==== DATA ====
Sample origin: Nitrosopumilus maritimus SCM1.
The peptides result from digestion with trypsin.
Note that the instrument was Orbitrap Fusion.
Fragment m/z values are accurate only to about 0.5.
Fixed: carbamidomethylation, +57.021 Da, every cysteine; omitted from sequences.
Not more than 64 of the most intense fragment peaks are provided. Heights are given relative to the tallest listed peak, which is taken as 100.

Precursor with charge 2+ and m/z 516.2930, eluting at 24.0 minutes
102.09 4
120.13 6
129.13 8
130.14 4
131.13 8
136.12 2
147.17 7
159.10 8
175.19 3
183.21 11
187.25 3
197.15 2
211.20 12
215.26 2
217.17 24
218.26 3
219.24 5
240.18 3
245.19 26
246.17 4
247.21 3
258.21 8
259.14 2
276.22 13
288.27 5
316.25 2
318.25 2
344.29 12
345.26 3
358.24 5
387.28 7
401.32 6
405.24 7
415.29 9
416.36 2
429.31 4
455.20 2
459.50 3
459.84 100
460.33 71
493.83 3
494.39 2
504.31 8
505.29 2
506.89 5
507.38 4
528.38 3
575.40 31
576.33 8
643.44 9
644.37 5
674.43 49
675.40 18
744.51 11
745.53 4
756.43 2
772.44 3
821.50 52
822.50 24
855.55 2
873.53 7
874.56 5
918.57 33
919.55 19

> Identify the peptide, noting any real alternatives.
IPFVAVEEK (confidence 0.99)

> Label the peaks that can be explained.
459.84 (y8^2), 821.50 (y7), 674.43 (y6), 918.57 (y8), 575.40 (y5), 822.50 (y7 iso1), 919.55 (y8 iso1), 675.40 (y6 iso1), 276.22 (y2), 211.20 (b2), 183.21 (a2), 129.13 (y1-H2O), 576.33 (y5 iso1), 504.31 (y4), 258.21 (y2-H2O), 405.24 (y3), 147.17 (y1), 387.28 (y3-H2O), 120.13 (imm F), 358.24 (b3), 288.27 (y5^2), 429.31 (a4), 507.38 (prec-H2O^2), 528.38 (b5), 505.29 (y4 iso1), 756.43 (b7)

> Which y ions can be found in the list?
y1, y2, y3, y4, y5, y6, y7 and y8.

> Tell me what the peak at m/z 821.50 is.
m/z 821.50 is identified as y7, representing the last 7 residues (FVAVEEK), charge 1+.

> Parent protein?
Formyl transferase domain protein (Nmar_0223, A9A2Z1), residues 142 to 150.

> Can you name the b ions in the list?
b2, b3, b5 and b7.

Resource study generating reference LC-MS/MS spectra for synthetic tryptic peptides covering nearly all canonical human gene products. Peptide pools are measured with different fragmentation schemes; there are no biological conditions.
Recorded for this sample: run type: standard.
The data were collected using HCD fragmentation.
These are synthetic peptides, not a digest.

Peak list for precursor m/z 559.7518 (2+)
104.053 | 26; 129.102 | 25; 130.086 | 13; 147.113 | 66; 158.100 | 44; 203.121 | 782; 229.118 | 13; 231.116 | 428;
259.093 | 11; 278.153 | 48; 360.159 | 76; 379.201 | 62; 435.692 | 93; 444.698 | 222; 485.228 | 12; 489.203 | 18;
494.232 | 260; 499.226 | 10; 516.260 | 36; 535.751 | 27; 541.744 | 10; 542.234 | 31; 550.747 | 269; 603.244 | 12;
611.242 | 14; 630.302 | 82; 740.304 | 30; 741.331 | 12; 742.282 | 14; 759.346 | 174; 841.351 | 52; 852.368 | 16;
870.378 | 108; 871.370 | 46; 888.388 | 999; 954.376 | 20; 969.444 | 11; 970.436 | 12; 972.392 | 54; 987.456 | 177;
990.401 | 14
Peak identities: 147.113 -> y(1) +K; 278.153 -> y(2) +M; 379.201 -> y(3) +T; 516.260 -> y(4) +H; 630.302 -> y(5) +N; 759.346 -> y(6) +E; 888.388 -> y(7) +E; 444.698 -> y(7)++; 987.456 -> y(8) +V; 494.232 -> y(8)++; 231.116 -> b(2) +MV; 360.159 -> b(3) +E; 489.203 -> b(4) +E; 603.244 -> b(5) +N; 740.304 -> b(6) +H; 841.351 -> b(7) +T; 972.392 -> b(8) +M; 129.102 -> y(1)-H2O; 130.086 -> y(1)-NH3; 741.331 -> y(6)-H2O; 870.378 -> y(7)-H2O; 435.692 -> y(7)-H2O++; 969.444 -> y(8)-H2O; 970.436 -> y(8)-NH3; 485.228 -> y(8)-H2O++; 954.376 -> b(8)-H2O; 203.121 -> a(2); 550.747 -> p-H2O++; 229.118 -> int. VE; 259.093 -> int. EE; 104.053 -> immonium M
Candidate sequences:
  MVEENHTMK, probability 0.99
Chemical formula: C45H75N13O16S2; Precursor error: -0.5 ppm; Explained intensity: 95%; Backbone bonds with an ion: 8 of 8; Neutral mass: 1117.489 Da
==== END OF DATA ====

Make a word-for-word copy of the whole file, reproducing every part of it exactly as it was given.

Sample origin: Nitrosopumilus maritimus SCM1.
The peptides result from digestion with trypsin.
Note that the instrument was Orbitrap Fusion.
Fragment m/z values are accurate only to about 0.5.
Fixed: carbamidomethylation, +57.021 Da, every cysteine; omitted from sequences.
Not more than 64 of the most intense fragment peaks are provided. Heights are given relative to the tallest listed peak, which is taken as 100.

Precursor with charge 2+ and m/z 516.2930, eluting at 24.0 minutes
102.09 4
120.13 6
129.13 8
130.14 4
131.13 8
136.12 2
147.17 7
159.10 8
175.19 3
183.21 11
187.25 3
197.15 2
211.20 12
215.26 2
217.17 24
218.26 3
219.24 5
240.18 3
245.19 26
246.17 4
247.21 3
258.21 8
259.14 2
276.22 13
288.27 5
316.25 2
318.25 2
344.29 12
345.26 3
358.24 5
387.28 7
401.32 6
405.24 7
415.29 9
416.36 2
429.31 4
455.20 2
459.50 3
459.84 100
460.33 71
493.83 3
494.39 2
504.31 8
505.29 2
506.89 5
507.38 4
528.38 3
575.40 31
576.33 8
643.44 9
644.37 5
674.43 49
675.40 18
744.51 11
745.53 4
756.43 2
772.44 3
821.50 52
822.50 24
855.55 2
873.53 7
874.56 5
918.57 33
919.55 19

> Identify the peptide, noting any real alternatives.
IPFVAVEEK (confidence 0.99)

> Label the peaks that can be explained.
459.84 (y8^2), 821.50 (y7), 674.43 (y6), 918.57 (y8), 575.40 (y5), 822.50 (y7 iso1), 919.55 (y8 iso1), 675.40 (y6 iso1), 276.22 (y2), 211.20 (b2), 183.21 (a2), 129.13 (y1-H2O), 576.33 (y5 iso1), 504.31 (y4), 258.21 (y2-H2O), 405.24 (y3), 147.17 (y1), 387.28 (y3-H2O), 120.13 (imm F), 358.24 (b3), 288.27 (y5^2), 429.31 (a4), 507.38 (prec-H2O^2), 528.38 (b5), 505.29 (y4 iso1), 756.43 (b7)

> Which y ions can be found in the list?
y1, y2, y3, y4, y5, y6, y7 and y8.

> Tell me what the peak at m/z 821.50 is.
m/z 821.50 is identified as y7, representing the last 7 residues (FVAVEEK), charge 1+.

> Parent protein?
Formyl transferase domain protein (Nmar_0223, A9A2Z1), residues 142 to 150.

> Can you name the b ions in the list?
b2, b3, b5 and b7.

Resource study generating reference LC-MS/MS spectra for synthetic tryptic peptides covering nearly all canonical human gene products. Peptide pools are measured with different fragmentation schemes; there are no biological conditions.
Recorded for this sample: run type: standard.
The data were collected using HCD fragmentation.
These are synthetic peptides, not a digest.

Peak list for precursor m/z 559.7518 (2+)
104.053 | 26; 129.102 | 25; 130.086 | 13; 147.113 | 66; 158.100 | 44; 203.121 | 782; 229.118 | 13; 231.116 | 428;
259.093 | 11; 278.153 | 48; 360.159 | 76; 379.201 | 62; 435.692 | 93; 444.698 | 222; 485.228 | 12; 489.203 | 18;
494.232 | 260; 499.226 | 10; 516.260 | 36; 535.751 | 27; 541.744 | 10; 542.234 | 31; 550.747 | 269; 603.244 | 12;
611.242 | 14; 630.302 | 82; 740.304 | 30; 741.331 | 12; 742.282 | 14; 759.346 | 174; 841.351 | 52; 852.368 | 16;
870.378 | 108; 871.370 | 46; 888.388 | 999; 954.376 | 20; 969.444 | 11; 970.436 | 12; 972.392 | 54; 987.456 | 177;
990.401 | 14
Peak identities: 147.113 -> y(1) +K; 278.153 -> y(2) +M; 379.201 -> y(3) +T; 516.260 -> y(4) +H; 630.302 -> y(5) +N; 759.346 -> y(6) +E; 888.388 -> y(7) +E; 444.698 -> y(7)++; 987.456 -> y(8) +V; 494.232 -> y(8)++; 231.116 -> b(2) +MV; 360.159 -> b(3) +E; 489.203 -> b(4) +E; 603.244 -> b(5) +N; 740.304 -> b(6) +H; 841.351 -> b(7) +T; 972.392 -> b(8) +M; 129.102 -> y(1)-H2O; 130.086 -> y(1)-NH3; 741.331 -> y(6)-H2O; 870.378 -> y(7)-H2O; 435.692 -> y(7)-H2O++; 969.444 -> y(8)-H2O; 970.436 -> y(8)-NH3; 485.228 -> y(8)-H2O++; 954.376 -> b(8)-H2O; 203.121 -> a(2); 550.747 -> p-H2O++; 229.118 -> int. VE; 259.093 -> int. EE; 104.053 -> immonium M
Candidate sequences:
  MVEENHTMK, probability 0.99
Chemical formula: C45H75N13O16S2; Precursor error: -0.5 ppm; Explained intensity: 95%; Backbone bonds with an ion: 8 of 8; Neutral mass: 1117.489 Da